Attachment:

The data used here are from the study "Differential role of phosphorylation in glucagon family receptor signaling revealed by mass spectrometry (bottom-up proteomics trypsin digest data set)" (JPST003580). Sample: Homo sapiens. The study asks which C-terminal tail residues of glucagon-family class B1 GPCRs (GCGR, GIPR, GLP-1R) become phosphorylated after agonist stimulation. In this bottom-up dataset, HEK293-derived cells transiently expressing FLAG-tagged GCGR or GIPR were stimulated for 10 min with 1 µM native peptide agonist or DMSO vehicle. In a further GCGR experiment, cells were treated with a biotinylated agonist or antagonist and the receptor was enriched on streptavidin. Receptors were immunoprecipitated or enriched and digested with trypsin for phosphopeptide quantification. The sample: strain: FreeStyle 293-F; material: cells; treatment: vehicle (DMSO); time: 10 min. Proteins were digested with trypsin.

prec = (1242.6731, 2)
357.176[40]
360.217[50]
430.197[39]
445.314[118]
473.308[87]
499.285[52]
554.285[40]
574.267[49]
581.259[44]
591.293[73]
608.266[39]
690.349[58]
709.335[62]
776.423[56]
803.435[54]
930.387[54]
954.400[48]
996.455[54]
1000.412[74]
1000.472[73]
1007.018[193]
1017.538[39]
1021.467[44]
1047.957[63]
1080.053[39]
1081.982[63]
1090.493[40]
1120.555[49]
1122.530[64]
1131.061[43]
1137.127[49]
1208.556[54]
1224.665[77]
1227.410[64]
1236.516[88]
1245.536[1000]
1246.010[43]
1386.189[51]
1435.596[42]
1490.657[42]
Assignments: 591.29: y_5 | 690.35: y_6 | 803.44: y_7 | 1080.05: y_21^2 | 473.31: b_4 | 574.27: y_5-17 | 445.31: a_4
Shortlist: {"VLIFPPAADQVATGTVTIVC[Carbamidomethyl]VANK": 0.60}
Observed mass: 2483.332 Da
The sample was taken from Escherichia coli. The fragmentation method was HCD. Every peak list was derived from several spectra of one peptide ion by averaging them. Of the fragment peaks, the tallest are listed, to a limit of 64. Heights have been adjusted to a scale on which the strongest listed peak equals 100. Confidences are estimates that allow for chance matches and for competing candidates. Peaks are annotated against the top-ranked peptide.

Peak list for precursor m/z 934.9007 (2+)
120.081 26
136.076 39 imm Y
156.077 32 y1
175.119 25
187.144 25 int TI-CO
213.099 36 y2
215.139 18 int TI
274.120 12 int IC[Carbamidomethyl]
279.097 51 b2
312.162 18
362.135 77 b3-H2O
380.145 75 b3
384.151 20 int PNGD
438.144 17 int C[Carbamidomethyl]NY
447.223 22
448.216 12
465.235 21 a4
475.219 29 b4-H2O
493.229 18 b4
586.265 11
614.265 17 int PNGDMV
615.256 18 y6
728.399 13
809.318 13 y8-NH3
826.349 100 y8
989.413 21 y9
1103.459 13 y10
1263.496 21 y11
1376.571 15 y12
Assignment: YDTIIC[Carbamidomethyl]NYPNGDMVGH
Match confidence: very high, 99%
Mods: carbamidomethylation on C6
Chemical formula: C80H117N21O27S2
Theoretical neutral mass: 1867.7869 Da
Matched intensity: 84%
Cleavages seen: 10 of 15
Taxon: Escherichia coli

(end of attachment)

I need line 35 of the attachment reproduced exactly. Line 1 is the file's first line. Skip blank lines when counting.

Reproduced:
1224.665[77]